Jan N. Bremmer
In this century the Western world has seen a meteoric rise of the sciences of psychiatry and psychology: clearly, we all want to care for our soul in this world.1 However, an early Greek would not have understood this usage of the word 'soul'. In the poems of Homer (ca. 800 BC), the Iliad and the Odyssey, the word psyche has no connection with the psychological side of man whatsoever. Taking this difference from modern ideas as my point of departure, I would like to discuss in this chapter the Greek concept of the soul of the living (1), the Western attitudes towards death (2), the moment of dying (3), the soul of the dead, including reincarnation (4), the underworld (5), and ghosts (6). The direction of my approach will be twofold. On the one hand, I will make use of ideas of anthropology in order to understand the Greek idea of the soul. On the other hand, I will apply the insights of modern historians who have shown that even death has a history to the extent that every time and culture approaches death in a way that can be related to other aspects of that society, such as its religion, family relations and technological level.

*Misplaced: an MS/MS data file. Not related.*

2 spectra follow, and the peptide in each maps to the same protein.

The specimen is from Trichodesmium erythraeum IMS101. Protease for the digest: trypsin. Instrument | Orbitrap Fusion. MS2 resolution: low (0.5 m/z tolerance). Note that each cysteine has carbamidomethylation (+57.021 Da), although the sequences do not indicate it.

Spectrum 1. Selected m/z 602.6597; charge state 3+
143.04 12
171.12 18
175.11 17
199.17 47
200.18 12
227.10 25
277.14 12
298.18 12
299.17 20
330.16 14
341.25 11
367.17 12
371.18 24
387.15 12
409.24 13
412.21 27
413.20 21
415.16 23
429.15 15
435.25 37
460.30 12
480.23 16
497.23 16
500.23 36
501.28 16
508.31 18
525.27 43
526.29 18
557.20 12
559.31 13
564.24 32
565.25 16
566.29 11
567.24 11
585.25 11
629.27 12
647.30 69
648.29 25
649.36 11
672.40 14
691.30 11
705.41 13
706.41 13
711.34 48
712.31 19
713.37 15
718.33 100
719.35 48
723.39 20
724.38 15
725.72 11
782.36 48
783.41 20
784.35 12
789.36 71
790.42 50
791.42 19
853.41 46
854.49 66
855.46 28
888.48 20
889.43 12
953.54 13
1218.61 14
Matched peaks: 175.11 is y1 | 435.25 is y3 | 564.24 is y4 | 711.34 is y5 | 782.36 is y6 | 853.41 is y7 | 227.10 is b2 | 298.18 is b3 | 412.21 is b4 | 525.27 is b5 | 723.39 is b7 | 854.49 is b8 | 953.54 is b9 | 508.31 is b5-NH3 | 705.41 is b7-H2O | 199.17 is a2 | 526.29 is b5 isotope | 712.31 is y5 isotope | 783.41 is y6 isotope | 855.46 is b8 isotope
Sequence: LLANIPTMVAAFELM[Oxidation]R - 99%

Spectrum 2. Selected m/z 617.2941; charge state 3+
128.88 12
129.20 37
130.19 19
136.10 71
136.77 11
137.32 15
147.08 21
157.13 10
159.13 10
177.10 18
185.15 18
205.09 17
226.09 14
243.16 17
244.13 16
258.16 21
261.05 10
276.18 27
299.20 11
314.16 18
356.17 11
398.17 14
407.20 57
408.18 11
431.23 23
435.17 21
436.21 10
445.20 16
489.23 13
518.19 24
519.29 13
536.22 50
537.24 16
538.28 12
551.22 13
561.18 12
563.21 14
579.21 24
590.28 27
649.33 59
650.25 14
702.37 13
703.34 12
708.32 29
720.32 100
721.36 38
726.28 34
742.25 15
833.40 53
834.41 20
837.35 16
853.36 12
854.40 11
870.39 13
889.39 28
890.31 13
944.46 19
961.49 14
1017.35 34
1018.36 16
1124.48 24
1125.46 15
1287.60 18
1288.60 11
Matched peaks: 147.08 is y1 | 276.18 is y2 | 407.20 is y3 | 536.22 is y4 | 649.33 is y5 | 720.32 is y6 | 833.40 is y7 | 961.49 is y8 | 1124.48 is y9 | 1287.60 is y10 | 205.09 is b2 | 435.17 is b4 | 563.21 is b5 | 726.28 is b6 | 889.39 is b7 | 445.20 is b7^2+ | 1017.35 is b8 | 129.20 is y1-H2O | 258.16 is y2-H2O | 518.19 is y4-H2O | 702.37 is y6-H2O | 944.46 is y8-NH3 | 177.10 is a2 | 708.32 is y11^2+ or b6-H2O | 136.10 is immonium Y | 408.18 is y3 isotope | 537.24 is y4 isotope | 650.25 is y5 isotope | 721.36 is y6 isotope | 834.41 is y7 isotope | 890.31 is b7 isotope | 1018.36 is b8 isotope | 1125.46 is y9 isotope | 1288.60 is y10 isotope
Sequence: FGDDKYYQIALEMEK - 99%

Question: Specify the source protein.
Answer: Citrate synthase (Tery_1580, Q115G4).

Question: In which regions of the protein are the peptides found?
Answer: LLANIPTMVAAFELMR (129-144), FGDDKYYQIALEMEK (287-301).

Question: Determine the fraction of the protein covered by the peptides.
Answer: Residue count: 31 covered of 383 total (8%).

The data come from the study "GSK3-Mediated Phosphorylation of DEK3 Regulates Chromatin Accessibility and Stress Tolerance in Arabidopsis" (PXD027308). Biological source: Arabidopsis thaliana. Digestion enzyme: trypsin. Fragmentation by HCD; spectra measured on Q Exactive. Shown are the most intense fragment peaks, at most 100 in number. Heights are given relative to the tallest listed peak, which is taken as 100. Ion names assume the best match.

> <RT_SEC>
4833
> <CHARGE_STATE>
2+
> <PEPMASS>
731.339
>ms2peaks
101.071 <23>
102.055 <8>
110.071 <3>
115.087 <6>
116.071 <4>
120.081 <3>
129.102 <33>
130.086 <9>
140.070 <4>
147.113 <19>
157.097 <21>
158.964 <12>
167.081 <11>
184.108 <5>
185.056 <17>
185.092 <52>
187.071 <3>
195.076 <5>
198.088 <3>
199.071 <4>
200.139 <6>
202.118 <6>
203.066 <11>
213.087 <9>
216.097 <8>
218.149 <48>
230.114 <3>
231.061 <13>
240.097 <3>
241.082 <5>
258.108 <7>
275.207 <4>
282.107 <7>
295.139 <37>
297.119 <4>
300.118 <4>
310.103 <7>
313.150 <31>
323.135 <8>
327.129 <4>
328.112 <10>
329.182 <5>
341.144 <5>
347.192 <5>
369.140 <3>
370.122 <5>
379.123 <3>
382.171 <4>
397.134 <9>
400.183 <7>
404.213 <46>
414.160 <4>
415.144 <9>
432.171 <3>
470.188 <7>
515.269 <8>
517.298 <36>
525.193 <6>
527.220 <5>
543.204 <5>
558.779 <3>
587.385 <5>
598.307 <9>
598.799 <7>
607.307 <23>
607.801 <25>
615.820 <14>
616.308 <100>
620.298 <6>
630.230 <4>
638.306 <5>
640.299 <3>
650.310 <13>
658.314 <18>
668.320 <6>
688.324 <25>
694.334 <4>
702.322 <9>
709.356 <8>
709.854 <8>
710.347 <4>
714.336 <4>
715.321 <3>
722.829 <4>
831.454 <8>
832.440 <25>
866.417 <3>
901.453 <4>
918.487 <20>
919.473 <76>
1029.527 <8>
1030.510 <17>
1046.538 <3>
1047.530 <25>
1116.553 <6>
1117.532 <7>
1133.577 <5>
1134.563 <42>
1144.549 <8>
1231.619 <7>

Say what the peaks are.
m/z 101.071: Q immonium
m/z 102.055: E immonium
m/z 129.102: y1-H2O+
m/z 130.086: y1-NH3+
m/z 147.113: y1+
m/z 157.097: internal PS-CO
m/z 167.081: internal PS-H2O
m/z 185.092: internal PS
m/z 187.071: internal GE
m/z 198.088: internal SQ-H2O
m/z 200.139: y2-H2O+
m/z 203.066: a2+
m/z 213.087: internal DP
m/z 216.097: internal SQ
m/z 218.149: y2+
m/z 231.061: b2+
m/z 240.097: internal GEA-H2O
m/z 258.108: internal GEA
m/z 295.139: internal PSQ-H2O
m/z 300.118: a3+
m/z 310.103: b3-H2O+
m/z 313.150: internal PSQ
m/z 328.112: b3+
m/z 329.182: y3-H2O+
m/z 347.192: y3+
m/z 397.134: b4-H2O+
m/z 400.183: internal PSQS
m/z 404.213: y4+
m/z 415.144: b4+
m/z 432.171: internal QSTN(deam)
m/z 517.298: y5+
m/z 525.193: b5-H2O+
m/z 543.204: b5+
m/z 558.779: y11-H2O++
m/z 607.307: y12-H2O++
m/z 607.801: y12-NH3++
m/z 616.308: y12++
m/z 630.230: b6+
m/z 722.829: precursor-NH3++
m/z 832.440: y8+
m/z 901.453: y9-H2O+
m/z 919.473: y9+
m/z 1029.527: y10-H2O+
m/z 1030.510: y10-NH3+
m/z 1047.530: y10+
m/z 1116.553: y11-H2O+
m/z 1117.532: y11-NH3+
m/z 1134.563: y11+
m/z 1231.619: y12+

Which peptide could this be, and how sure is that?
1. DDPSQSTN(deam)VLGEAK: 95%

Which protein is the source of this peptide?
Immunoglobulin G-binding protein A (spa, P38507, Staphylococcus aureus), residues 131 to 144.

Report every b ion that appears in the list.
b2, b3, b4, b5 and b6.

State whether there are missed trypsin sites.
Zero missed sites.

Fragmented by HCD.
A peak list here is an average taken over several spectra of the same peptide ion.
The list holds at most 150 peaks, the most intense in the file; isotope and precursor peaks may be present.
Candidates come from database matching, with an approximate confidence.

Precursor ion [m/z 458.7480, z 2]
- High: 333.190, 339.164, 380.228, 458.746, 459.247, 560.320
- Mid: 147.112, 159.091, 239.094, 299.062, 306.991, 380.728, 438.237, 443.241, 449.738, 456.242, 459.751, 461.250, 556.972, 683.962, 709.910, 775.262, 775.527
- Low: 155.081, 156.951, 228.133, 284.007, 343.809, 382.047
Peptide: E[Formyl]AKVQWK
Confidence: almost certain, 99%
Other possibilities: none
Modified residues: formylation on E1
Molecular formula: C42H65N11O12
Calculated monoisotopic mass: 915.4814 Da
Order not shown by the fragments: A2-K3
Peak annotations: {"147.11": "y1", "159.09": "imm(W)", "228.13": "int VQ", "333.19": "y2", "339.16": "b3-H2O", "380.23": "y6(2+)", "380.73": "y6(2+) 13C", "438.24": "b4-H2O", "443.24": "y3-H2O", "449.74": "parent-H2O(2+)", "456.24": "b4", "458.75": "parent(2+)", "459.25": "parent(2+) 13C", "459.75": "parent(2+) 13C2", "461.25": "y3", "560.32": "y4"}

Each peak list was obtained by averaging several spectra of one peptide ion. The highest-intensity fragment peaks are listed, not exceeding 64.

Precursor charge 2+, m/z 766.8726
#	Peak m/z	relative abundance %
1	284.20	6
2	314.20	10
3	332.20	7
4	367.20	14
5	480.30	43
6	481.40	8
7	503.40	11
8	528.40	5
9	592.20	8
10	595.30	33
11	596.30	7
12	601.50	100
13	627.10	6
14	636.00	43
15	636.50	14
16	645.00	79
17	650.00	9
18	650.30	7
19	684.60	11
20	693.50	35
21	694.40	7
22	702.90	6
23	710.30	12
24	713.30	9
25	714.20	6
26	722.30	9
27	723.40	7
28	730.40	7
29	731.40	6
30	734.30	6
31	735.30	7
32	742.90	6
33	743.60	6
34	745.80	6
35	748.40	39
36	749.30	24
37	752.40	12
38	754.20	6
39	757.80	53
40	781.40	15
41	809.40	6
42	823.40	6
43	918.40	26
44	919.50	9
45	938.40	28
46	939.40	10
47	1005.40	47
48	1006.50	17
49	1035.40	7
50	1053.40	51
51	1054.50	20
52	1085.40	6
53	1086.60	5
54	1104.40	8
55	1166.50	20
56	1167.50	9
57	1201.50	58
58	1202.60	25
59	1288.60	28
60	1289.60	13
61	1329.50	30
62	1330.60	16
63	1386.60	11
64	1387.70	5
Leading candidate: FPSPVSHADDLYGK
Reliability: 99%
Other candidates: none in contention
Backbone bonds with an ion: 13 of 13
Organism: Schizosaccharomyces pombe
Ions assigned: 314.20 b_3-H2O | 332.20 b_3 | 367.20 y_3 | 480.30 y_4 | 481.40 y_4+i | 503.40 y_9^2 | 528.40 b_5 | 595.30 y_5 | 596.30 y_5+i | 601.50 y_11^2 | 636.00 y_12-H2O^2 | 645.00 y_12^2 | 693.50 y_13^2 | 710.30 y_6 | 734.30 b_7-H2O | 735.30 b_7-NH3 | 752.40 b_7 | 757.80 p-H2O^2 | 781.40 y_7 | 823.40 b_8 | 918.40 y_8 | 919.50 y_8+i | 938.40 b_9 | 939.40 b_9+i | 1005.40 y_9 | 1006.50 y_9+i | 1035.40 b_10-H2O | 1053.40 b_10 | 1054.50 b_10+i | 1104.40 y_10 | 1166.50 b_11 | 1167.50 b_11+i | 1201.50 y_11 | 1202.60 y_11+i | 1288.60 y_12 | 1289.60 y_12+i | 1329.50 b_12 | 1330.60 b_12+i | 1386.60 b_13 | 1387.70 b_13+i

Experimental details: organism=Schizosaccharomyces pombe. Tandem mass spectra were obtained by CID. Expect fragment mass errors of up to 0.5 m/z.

We start with the soul of the living.2 The first surprising thing we notice about the use of the word psyche in the earliest Greek literature, the poems of Homer, is its near absence. It is only mentioned as part of the living person at times of crisis, but never mentioned when its owner functions normally. For instance, when the embassy of the Greek army beseeches Achilles to suppress his anger and resume fighting, he complains that he has been continually risking his psyche ( Il. IX.322). And when a spear was pulled from the thigh of Sarpedon, one of the allies of the Trojans, "his psyche left him and a mist came upon his eyes" ( Il. V.696). Other passages show that this psyche was located in such curious places as the limbs, the chest or even the flank. In no Homeric passage does it have any psychological____________________